Training and Improvement

Training and Improvement

energia
WIM energia
May 7, 2010, 12:00 AM |
28 | Strategy

If you are a class player and want to improve you need to have some feedback on your play. There should be someone who can look at your game from a different angle and pinpoint weaknesses you need to work at. Usually, this should be a qualified trainer but it can also be a chess friend or someone higher rated than you. There are dangers with getting feedback: it might hurt your self-esteem and confidence, put you down and discourage you from further work. Criticism has to be constructive: it should address the issue and give recommendation(s) on how to improve on it. The first time you have a lesson with a trainer he will tell you to show your games and if possible with annotations. This will provide a trainer with necessary information on how the player makes decisions and on his strong and weak sides in chess, also on his psychology of the game. A good trainer will see a few of your games, ask some questions and will determine what elements of the game you need to work at. Anyone can run a game with a computer engine with blunder check and get feedback on tactics or blunders. Rybka will not tell you where you missed a critical position, where you spent too much time thinking or where you did not come up with a constructive plan. One needs a professional who can decipher your games and Rybka variations and present it in a coherent, learnable way. The coach should ask more 'why?' than 'what?' We come up with our plans or chess moves going through a complicated thinking processes and sometimes the right move does not justify the erroneous thinking process that we went through to come up with it.

Today, I would like to present two games played by my friend who is rated about 1900. Within the comments to the games you will find some advice and questions that I have asked him. I am not a professional coach; this was more done as a return of a favor he did for me. Two games is too small of a sample to judge the player’s style but it is enough to give some outline of what strategies he uses during the game. The openings are not classical but rather off-beat lines. The battles are rather sharp encounters, my friend is definitely inclined towards the game being complex, with tons of resources for both sides.

The advice that I would give is to work on positional aspects of the game for Daniel. It is too broad of a field but concentrating on structural elements when looking at other games and playing his games should be a good start. He should ask himself about the weaknesses that the opponent and he have, the plans of exploiting them, and the possible endgames that result from the positions. The game is not only about calculating insanely complicated lines, like computers do, the chess game is also about coming up with correct plans and implementing them. It seems Daniel had the right plans but then had trouble in finishing them when the position asked for it. As in the first game, where he need to exploit the weakness of the black king with the sacrifice at c5, that makes sure that the king stays in the centre. Only a correct evaluation of the position, that black’s main advantage is white’s king in the centre could have led to the right decision. In the second game the moment that caught my attention was the knight transfer to e5 – the square is so weak and the knight is so well placed in the centre that the Nd7-Ne5 maneuver should come more or less automatically. This maneuver is hard to find when one bases the decision-making process only on calculations - when the element of structures is missing. I would think that the difference between masters and class players is not the amount of variations that they see but rather the amount of typical plans and structures they know. They see chess in three-dimensions, while weaker players see it through one dimension only.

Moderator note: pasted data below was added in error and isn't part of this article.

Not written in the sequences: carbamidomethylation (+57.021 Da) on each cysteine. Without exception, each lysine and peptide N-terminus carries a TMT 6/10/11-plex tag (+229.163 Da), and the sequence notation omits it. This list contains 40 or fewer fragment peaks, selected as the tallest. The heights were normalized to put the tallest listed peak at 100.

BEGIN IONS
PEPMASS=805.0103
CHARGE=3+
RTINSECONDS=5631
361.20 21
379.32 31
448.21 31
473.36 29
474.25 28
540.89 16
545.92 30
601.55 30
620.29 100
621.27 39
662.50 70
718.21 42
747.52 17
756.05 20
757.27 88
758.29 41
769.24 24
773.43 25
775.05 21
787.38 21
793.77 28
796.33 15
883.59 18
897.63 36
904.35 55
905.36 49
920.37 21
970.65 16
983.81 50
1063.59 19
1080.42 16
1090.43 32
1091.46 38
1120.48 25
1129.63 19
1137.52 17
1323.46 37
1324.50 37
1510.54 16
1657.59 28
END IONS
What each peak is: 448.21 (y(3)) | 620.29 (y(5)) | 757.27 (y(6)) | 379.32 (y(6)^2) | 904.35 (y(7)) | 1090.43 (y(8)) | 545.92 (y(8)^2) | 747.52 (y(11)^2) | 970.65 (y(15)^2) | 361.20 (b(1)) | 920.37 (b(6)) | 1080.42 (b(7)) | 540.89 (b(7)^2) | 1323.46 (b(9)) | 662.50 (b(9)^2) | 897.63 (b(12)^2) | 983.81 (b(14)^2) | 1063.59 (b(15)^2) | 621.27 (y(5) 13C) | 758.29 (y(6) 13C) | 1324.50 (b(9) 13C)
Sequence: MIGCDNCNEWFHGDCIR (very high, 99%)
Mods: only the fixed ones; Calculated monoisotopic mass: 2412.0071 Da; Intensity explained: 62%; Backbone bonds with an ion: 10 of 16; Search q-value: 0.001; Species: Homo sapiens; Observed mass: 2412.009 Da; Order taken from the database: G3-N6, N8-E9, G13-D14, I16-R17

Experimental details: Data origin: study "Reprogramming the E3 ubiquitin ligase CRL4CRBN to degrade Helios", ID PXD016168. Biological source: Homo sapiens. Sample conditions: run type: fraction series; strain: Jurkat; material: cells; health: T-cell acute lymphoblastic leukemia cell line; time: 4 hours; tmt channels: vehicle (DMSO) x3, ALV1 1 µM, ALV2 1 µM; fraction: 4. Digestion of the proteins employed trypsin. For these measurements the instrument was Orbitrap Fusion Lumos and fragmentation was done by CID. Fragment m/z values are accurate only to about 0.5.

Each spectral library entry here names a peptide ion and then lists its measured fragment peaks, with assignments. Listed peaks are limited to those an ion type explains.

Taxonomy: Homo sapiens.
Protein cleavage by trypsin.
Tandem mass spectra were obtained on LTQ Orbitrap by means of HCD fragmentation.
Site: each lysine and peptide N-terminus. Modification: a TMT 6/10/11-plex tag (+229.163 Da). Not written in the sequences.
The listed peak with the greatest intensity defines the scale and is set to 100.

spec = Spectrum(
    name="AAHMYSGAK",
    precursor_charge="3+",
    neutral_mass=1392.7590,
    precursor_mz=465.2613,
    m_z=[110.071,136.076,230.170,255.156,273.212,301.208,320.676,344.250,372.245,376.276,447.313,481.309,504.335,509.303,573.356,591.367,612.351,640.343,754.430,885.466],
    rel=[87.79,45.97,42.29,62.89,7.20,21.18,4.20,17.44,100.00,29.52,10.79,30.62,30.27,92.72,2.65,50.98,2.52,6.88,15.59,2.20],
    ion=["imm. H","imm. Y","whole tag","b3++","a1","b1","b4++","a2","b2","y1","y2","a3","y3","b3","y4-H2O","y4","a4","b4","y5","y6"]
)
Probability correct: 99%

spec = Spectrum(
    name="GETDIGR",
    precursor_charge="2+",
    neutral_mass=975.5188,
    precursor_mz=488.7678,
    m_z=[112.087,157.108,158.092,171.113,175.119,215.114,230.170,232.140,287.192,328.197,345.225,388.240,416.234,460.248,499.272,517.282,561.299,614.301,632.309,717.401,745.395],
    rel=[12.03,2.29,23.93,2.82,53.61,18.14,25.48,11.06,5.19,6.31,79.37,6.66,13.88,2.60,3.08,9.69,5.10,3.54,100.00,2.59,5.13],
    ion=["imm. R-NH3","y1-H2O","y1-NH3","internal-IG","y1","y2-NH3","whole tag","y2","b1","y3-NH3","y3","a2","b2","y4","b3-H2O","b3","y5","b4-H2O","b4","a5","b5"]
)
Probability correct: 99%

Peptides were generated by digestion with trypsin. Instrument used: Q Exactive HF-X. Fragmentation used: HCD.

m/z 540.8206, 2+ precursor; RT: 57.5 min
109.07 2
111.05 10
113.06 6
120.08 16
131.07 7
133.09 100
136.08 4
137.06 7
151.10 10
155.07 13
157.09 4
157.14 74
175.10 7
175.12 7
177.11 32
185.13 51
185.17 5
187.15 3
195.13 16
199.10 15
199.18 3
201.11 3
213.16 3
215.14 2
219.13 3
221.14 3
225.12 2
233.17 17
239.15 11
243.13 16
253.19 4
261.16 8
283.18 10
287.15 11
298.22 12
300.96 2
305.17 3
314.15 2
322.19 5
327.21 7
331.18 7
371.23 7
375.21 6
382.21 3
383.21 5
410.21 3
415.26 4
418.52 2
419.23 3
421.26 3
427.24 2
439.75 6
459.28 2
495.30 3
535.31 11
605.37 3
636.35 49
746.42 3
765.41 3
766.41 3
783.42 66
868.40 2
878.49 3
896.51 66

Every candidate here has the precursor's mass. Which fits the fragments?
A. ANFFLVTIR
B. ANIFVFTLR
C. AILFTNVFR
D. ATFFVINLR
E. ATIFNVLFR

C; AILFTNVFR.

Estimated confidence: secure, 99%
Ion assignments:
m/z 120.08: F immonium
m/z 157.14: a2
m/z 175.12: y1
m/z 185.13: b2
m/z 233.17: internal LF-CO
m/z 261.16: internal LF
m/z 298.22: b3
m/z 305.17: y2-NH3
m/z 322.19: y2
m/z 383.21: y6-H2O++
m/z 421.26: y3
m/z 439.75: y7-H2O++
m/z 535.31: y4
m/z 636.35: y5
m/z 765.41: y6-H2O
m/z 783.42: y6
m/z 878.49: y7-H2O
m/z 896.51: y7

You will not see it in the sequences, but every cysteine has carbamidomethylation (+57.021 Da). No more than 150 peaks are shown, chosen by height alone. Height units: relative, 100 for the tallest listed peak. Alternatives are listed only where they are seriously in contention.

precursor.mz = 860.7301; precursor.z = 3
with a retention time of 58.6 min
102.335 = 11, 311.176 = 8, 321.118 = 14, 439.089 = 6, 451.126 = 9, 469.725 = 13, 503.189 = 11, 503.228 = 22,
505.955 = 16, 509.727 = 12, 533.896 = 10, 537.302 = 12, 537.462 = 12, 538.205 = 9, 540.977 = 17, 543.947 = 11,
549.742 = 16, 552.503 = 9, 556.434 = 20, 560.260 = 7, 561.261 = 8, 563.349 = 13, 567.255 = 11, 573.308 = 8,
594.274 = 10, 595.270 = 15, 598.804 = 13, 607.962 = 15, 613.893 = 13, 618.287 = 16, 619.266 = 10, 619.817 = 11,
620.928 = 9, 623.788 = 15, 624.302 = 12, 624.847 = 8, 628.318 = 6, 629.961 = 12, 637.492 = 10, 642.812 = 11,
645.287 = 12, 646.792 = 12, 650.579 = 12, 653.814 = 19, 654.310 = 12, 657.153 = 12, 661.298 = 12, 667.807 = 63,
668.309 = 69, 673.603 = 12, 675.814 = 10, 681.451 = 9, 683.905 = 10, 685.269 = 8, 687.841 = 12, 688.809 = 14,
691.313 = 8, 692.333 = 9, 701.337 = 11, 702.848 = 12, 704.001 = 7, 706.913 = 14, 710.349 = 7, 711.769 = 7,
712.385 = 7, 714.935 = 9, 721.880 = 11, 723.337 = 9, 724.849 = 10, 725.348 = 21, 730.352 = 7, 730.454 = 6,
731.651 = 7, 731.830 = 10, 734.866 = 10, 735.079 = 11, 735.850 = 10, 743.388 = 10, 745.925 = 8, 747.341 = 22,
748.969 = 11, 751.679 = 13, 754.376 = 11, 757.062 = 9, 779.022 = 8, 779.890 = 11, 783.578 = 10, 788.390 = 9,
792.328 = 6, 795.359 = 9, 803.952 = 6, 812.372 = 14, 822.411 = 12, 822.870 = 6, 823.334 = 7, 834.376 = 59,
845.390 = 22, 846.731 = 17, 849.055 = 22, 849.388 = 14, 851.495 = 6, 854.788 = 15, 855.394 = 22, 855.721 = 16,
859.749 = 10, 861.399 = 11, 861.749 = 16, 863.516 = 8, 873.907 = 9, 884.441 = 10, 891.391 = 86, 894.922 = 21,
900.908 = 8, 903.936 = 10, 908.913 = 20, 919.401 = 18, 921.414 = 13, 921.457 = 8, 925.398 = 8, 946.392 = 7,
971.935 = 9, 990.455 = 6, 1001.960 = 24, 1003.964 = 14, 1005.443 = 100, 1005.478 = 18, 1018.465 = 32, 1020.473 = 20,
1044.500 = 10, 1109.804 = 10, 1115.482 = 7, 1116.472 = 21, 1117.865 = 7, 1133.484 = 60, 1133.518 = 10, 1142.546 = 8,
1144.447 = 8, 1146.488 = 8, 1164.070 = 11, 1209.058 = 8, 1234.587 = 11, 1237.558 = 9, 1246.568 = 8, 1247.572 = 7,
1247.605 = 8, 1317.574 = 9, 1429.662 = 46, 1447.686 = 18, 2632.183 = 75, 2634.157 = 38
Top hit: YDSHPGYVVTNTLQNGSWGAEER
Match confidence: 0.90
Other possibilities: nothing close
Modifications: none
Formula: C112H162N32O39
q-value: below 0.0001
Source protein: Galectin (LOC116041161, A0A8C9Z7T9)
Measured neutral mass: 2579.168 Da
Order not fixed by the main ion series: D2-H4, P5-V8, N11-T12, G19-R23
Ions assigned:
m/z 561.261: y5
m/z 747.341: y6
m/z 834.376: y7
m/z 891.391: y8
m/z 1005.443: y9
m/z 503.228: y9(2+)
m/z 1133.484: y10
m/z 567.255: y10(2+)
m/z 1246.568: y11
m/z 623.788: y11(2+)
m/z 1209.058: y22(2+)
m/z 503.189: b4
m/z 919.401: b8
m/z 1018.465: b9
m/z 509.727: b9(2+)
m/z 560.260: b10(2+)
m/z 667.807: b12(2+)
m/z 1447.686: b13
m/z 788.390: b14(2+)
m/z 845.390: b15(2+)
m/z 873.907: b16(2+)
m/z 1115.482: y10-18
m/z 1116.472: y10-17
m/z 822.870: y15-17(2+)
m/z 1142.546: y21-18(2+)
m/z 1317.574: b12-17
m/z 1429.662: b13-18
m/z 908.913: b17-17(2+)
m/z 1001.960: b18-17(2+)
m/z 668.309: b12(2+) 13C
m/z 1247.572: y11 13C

It is easier to look at chess game when you have a solid positional understanding of the game. There would be less questions: one would not ask why the knight did not go to the edge of the board when there is still tension in the center. The best way to learn this mastery is from a good coach but books can be a good substitute. As your chess level goes up there would be other questions that you would need to answer, for example how to evaluate a particular position where some imbalance rules. There are always chess problems you need to fight to become a better player, taking one at a time might be a good solution too. For example, concentrate for a month only on modification of pawn structures in the centre and you will see that your overall strength will increase, not only how you understand the center. This is so because all the elements are interconnected; chess is like this grid where one cannot get to some point without passing the other points along the way.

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